New York State offers $200mn for offshore wind project

By Jonathan Campion
The state’s government is in talks to transform Port Cortlandt, on the Hudson River, into an economic hub for offshore wind...

The suggested site for the hub, located on the Port Cortlandt waterfront, is one of 11 sites in New York that are competing for a $200mn development grant from the New York State Energy Research and Development Authority (NYSERDA). This funding forms part of New York governor Andrew Cuomo’s target of producing 9,000MW of offshore energy by 2035. New York is already the most progressive state for offshore wind projects.

The Port Cortlandt site is close to the Indian Point Energy Center, owned by Entergy Nuclear Northeast. This facility is due to shut down in 2021, and the potential new offshore wind project could ensure that the area does not lose energy jobs and investments. 

Bids from the 11 interested sites are due before 20 October. A proposer’s conference held on 12 August gave the sites an opportunity to present their plans to NYSERDA. The authority expects the selected offshore wind ports to be operational by 2024.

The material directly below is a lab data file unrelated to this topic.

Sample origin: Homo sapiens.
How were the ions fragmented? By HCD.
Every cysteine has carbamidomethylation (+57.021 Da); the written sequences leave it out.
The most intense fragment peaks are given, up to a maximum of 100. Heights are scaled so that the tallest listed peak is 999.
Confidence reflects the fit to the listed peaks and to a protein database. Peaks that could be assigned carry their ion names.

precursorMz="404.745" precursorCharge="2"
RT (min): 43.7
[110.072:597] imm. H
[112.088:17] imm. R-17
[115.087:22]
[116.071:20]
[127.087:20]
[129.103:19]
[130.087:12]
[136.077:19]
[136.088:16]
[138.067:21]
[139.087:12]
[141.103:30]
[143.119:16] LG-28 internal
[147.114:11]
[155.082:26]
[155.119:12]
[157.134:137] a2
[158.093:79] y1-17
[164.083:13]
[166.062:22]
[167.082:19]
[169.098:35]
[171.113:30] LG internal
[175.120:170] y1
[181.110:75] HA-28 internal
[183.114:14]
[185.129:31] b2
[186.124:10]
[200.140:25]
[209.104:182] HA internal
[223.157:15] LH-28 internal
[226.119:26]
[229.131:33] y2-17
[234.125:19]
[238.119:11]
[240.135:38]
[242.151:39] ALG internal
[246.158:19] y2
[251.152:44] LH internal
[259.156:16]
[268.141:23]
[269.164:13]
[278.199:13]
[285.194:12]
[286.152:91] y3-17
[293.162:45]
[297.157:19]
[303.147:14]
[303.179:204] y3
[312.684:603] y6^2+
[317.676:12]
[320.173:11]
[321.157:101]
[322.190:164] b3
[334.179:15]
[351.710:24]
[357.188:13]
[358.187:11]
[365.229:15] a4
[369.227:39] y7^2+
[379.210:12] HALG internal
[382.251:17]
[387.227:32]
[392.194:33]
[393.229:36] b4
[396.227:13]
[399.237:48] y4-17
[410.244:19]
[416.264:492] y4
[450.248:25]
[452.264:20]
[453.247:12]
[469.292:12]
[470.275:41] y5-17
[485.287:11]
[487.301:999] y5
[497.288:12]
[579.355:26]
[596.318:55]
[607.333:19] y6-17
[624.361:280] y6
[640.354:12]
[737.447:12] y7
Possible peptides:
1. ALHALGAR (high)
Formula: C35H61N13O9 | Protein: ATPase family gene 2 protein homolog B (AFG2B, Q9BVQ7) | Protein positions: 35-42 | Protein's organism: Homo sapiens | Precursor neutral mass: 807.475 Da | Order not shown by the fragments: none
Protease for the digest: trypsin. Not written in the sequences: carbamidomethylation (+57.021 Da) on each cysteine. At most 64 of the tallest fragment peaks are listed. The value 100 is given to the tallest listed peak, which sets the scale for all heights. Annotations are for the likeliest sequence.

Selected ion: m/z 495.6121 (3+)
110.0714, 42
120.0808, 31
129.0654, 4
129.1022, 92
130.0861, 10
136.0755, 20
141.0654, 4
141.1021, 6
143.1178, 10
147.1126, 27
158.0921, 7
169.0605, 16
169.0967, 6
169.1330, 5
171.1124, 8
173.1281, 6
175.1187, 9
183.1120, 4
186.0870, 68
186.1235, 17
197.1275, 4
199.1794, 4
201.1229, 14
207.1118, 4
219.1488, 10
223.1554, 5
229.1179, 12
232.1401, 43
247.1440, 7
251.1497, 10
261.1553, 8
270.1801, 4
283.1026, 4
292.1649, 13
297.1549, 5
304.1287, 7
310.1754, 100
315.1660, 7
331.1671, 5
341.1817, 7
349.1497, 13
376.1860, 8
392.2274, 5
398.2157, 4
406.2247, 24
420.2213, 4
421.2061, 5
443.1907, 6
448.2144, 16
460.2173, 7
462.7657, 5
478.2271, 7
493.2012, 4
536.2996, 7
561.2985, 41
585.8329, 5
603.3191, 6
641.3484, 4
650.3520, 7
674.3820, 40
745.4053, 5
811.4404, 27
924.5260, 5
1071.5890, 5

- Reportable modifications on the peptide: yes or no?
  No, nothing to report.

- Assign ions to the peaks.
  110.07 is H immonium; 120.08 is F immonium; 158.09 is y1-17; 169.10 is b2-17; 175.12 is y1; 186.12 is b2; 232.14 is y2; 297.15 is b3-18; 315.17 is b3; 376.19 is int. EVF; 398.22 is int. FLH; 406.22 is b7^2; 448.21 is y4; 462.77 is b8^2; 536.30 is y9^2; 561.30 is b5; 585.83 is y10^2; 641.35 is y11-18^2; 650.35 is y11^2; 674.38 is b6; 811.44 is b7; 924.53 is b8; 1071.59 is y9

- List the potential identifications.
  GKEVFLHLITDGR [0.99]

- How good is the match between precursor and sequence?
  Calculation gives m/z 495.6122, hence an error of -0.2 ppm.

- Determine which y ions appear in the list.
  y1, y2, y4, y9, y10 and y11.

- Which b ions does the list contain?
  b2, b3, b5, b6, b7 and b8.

James F. Creighton, town councilman for Cortlandt, commented: “The announcement that Port Cortlandt could help support the green infrastructure needs of New York State while bringing major investment and good paying union jobs to our community is welcome news here in Cortlandt. With the imminent closing of the last Indian Point nuclear generating unit next April, the Town of Cortlandt is committed to remaining a vibrant, beautiful, economically stable and sustainable community in the Hudson Valley region.”

Thomas Carey, president of the Westchester/Putnam Central Labor Body AFL-CIO, added: “This project could not have come at a better time, especially after the announcement of the closure of Indian Point Energy Center and pending loss of 1,000 jobs. This project will require a skilled workforce, which means high paying jobs to those who need it most. This is a very exciting project to many of us in the building trades as we look forward to the future energy needs of not only Westchester County but all across the country. I always supported the nuclear industry but now we must look to the future of clean energy and reducing our carbon footprint.”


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